Having a lot of shared segments at the same place is a common occurrence, even for fairly large shared segments.
The matches will generally not start or end at the same location as you has observed. That is because crossover can occur on your side of the common ancestor down to yourself, or on the match's side of the common ancestor down to him/herself. Not only that, but smaller segments may come from more distant ancestors who may have caused additional crossover points.
But what you must be careful about is not to quickly jump to any conclusions about who the common ancestor is, especially when you are going as far back as the 1700s. Yes, you may have found a possibility, but you and the people you are comparing with likely have few lines researched back that far, and the common ancestor might be on another line you have not researched. There is no guarantee that just because you found one possible common ancestor, that this segment is from him/her.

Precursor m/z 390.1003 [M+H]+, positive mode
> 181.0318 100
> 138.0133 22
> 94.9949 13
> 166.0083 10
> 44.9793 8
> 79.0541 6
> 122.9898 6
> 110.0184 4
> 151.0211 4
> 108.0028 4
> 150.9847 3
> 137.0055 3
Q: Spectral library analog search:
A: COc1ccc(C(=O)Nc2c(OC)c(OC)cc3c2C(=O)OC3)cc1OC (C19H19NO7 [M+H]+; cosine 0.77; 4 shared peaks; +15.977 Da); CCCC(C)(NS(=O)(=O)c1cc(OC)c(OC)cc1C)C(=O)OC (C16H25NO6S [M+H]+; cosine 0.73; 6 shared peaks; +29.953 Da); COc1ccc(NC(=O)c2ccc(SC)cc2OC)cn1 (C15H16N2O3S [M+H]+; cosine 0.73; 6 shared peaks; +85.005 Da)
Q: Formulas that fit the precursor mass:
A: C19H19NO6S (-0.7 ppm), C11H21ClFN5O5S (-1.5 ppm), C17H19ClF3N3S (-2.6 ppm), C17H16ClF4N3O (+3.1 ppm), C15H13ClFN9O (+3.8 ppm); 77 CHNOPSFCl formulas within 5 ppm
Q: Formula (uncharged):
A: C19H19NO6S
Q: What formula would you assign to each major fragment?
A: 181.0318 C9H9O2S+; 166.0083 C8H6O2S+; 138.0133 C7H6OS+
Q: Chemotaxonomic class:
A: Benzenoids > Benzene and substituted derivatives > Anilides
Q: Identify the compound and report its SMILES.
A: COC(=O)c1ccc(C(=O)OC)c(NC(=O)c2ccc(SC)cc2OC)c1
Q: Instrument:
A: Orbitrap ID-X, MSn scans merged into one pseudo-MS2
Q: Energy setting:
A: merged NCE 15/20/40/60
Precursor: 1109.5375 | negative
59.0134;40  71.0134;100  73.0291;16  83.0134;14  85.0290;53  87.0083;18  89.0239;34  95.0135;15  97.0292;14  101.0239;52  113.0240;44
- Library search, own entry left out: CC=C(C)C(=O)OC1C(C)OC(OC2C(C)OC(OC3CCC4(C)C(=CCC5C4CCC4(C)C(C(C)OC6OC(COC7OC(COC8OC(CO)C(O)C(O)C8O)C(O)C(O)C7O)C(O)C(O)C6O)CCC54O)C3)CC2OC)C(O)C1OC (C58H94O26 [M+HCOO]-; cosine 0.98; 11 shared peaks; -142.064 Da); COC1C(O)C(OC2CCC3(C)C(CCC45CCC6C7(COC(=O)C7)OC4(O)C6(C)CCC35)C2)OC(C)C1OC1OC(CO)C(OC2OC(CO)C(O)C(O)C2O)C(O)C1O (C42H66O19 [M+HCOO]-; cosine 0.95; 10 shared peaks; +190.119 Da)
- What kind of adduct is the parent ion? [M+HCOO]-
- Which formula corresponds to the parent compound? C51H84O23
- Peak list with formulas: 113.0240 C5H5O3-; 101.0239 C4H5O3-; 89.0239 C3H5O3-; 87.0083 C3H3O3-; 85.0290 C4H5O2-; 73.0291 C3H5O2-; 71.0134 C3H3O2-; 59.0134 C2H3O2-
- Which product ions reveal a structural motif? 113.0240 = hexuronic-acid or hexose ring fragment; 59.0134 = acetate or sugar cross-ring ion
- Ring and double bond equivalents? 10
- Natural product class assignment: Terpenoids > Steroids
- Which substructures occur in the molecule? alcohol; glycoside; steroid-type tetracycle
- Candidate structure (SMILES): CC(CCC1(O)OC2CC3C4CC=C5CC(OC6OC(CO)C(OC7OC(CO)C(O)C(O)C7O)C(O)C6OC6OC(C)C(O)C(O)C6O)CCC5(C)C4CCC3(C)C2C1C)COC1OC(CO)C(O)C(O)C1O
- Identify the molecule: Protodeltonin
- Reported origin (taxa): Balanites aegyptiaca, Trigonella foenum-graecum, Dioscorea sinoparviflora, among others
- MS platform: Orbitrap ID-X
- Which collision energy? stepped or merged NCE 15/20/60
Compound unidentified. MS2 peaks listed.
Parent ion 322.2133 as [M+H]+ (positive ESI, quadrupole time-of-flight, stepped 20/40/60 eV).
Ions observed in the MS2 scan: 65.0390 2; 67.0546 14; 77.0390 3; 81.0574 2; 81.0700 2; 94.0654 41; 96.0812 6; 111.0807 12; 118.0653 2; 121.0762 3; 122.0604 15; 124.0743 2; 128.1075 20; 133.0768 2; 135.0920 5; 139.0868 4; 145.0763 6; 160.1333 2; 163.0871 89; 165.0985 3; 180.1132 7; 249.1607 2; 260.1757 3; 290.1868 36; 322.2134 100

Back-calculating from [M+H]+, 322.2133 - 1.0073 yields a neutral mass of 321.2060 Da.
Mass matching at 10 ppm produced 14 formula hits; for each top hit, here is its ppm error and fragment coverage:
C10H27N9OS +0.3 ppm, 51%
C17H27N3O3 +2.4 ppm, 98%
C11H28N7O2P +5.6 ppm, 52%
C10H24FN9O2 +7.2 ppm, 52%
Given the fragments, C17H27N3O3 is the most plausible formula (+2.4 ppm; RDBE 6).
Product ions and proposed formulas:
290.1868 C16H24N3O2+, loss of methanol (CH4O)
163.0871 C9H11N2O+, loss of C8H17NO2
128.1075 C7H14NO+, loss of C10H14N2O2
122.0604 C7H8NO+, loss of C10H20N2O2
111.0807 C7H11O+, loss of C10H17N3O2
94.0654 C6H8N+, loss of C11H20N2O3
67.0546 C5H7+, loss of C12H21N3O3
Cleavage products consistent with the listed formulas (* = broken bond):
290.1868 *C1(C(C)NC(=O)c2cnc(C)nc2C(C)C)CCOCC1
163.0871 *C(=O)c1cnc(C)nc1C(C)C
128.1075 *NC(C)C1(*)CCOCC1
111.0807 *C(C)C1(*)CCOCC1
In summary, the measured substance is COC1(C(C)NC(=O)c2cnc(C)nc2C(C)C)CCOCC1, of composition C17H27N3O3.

In order to be conclusive about the common ancestor, you'll have to try to map your chromosomes to the ancestors they come from and do so at least in the area of Chromosome 5 that you are looking at. For both you and at least a few of your matches, you'll have to first determine if that segment is matching on your maternal or paternal chromosome. Then make sure that the sides would be correct for the hypothesis of that 1700s common ancestor. Next, try to go another generation back and determine which grandparent that segment came from for both you and your matches. Make sure that is still correct for the hypothesis. Once you prove the hypotheses wrong, you'll have to look instead on the ancestral lines you identified. But if the mapping keeps going in the right direction, then the farther back you can go, the more likely your hypothesis is correct.
Mapping your DNA to your ancestors is not something I can describe in a few words in this answer. I suggest you read the blog posts of Jim Bartlett at www.segmentology.org and check out the tool DNA Painter by Jonny Perl at www.dnapainter.com